When you are "fluffing" your pillow, or moving it around, it sounds like a rainstick. When you first put your head down on it, it does have a bit of a crunching noise as the hulls move under the weight of your head, but the noise stops once they lock into place (usually a second or two). You will sleep so comfortably that you probably won't move through the night and if you do, you won't notice the pillow making any noise.
How long does it take to get used to a buckwheat hull pillow?
A buckwheat hull pillow is probably different than what you're used to. First, it's not as tall, or lofty, as a conventional pillow. Second, it's not at all soft like a conventional pillow. A family member told me, "It's like sleeping on a rock. A rock that is perfectly shaped for my head, but still a rock." Some people like the hardness of the pillow. Finally, you might feel that the buckwheat hull pillow isn't as thick as you're used to. Your head is closer to the bed. You want to keep your head and spine straight and often this means a shallower pillow. If you are a side sleeper, lay on the pillow and shift your gaze so that your eyes are at the top of your eye socket, then look down so your eyes are at the bottom of the socket. Repeat this up/down motion with your eyes a few times. You should notice that your gaze is horizontal with your room. You could also ask someone to look at your head and neck position while you're laying down and see if your head, neck and spine looks aligned.
If you have broad shoulders, try placing a thin, flat pillow under your Kuseno Buckwheat Hull Pillow to raise it up. Remember, you want to keep your head inline with your neck and your spine straight.
Although most people become accustomed to the buckwheat hull pillow after a few days, you have up to 6 weeks to decide if you don't like it. If you aren't completely satisified with the pillow, return it for a full refund (see our return policy for more details).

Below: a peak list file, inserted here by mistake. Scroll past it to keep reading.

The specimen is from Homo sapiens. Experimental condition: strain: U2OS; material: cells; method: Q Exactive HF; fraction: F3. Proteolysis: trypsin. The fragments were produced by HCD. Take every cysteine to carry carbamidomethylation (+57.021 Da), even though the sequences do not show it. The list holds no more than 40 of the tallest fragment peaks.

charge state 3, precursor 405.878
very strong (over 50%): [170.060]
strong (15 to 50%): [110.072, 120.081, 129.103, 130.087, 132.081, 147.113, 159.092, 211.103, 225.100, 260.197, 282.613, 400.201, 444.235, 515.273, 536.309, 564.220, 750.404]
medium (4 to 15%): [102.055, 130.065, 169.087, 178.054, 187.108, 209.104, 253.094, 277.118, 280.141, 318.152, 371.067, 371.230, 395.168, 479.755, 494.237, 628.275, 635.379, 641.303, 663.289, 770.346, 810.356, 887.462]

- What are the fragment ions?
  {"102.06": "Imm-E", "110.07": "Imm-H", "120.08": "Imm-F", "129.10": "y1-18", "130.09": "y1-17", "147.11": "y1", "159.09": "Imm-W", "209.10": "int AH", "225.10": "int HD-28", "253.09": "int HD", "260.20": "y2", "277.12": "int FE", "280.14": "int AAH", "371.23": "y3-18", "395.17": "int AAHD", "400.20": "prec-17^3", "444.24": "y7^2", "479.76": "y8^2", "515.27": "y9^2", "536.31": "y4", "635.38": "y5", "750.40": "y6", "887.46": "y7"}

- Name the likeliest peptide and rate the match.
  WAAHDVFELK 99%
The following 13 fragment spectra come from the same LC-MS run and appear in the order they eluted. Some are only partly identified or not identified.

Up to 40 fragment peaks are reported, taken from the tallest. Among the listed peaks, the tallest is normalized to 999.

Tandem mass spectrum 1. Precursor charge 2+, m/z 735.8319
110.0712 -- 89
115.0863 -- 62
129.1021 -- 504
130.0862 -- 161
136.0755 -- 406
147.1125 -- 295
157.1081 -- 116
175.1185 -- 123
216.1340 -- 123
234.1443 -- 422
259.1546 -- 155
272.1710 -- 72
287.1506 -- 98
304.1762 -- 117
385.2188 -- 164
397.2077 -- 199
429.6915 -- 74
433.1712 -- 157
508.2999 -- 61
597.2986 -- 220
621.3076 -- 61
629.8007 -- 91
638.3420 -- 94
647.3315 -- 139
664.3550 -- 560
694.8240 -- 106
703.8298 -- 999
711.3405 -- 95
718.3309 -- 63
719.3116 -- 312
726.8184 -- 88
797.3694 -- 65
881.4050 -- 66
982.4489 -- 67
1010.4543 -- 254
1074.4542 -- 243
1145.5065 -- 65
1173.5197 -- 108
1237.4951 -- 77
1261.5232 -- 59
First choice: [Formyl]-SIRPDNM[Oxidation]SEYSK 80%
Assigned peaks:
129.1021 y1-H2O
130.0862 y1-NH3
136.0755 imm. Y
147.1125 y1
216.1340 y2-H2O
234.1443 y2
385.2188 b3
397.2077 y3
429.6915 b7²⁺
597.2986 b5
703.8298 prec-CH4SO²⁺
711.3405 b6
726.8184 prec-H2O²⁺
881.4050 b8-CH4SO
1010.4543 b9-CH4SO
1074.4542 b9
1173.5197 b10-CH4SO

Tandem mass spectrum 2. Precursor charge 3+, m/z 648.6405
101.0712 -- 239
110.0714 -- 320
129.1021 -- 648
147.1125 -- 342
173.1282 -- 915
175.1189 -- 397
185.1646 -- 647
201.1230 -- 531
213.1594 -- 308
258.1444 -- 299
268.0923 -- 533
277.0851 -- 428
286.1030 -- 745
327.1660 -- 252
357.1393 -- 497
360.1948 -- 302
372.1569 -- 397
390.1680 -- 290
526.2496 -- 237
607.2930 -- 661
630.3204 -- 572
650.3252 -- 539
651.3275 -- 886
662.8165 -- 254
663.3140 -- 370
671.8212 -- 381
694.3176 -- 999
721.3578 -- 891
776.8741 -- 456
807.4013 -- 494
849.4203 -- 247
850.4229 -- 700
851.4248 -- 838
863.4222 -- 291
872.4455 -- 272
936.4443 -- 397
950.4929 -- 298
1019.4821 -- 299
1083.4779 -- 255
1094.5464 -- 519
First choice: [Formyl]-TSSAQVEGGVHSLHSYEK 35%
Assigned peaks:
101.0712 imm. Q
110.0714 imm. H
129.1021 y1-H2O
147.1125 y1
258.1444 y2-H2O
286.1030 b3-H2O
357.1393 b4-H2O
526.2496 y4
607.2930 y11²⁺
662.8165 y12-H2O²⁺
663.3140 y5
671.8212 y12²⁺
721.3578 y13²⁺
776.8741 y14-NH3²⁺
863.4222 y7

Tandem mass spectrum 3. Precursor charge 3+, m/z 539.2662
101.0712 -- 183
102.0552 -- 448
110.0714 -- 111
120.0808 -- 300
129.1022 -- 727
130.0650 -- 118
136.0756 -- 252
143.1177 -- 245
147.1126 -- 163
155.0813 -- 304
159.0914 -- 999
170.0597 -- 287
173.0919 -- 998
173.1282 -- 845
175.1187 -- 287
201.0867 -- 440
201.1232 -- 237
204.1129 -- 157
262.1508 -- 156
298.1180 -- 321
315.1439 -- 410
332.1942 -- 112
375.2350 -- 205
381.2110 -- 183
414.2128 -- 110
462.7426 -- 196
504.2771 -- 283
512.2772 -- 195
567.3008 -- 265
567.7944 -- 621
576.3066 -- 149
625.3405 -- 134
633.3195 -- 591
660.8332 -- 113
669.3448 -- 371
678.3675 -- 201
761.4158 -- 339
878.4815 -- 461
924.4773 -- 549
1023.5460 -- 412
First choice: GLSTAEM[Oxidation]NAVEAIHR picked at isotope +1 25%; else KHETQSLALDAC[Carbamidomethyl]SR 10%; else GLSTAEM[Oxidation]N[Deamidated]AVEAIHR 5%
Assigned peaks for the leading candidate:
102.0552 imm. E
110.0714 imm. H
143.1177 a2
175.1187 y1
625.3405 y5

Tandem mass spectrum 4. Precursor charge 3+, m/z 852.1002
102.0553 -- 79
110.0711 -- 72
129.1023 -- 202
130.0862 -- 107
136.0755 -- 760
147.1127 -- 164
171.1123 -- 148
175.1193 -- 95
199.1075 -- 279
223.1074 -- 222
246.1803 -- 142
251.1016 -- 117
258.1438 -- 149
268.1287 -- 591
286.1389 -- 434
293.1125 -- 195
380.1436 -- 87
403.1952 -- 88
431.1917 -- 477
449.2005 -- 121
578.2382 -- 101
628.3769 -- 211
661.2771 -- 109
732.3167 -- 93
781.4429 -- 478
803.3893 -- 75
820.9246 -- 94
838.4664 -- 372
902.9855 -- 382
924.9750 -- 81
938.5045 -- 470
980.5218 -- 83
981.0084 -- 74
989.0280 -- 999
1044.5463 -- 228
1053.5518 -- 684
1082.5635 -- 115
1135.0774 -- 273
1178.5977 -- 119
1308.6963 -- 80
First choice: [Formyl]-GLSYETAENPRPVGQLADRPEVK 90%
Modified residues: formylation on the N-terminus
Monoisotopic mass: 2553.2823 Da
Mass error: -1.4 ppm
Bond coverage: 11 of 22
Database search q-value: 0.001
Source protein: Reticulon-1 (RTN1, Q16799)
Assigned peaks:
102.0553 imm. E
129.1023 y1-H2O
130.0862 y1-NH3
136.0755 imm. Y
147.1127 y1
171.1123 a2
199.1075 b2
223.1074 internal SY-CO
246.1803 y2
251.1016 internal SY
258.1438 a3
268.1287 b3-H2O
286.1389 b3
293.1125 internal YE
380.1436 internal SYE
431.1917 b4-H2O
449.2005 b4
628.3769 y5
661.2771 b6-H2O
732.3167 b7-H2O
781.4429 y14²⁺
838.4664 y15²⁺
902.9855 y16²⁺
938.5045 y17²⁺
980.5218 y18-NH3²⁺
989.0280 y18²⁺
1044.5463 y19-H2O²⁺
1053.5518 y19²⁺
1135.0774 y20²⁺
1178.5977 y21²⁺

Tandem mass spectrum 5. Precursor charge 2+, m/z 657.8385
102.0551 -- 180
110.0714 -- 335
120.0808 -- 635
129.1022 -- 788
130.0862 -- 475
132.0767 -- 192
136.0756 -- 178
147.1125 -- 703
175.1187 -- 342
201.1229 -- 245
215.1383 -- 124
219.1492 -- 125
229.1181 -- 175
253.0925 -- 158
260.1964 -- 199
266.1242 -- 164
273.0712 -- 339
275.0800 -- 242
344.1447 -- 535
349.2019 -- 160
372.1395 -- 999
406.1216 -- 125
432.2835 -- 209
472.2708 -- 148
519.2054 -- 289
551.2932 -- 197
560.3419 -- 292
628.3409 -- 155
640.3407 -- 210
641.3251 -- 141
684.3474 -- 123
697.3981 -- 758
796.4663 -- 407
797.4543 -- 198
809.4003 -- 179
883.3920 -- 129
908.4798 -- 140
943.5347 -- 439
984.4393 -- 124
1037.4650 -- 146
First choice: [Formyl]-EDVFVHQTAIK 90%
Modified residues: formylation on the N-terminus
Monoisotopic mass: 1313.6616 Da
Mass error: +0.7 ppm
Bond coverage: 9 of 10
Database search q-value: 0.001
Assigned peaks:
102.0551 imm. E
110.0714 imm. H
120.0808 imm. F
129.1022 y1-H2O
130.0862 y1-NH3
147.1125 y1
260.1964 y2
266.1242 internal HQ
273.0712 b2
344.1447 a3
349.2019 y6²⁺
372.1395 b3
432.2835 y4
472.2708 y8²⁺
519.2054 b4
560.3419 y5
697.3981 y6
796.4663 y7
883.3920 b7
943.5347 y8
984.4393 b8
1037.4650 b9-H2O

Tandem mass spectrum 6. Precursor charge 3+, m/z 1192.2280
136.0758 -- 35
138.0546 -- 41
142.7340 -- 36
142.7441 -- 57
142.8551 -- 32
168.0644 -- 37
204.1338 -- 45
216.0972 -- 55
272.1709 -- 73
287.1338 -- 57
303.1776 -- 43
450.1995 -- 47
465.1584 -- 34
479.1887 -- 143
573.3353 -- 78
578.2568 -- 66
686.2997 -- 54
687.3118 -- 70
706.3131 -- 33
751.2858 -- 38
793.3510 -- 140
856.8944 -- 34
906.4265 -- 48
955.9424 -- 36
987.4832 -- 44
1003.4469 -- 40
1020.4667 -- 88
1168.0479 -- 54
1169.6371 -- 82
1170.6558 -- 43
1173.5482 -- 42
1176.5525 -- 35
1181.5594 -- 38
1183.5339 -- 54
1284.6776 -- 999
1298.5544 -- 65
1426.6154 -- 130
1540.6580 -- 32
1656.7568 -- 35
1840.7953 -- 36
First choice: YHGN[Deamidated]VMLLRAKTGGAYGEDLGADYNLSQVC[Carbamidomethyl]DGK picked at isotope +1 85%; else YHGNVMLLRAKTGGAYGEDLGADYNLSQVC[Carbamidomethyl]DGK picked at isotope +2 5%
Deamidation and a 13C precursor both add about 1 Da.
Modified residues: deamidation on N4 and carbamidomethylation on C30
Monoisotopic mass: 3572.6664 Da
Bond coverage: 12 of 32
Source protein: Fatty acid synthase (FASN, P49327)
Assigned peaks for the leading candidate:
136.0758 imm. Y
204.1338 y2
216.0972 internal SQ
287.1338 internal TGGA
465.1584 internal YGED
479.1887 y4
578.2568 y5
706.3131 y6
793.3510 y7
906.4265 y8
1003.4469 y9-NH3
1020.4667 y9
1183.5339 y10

Can the buckwheat hull pillows be heated or cooled?
Cooling the buckwheat hull pillow in a fridge or freezer can have great therapeutic effect to reduce swelling as directed by your physician. We do not recommend heating the buckwheat hull pillow as it can dry out the hulls.
Can I use a buckwheat hull pillow on a memory foam mattress?
Yes! You can use a buckwheat hull pillow on any bed type. The buckwheat hull pillow works on the same body-shaping system as a memory foam bed or mattress topper, and the zippered side allows your to add or remove hulls to best meet your needs. A softer bed that lets your body sink lower will need a pillow with less fill in it. A firmer bed will require a pillow with more fill to keep your head aligned.
Where else are buckwheat hull pillows used?
In addition to being used as bed pillows, they can also be used as pet pillows. You might find the pillows used in spas, massage parlours, bolsters used for yoga, travel pillows, and even wrist or back support.
Can I use a buckwheat hull pillow in a pillow fight?
We do not recommend using our pillow in a pillow fight. Not only would the increased weight of the pillow (3 to 8+ pounds, depending on the size) give you an unfair advantage over your opponent, this use is not covered under the warranty if it should tear.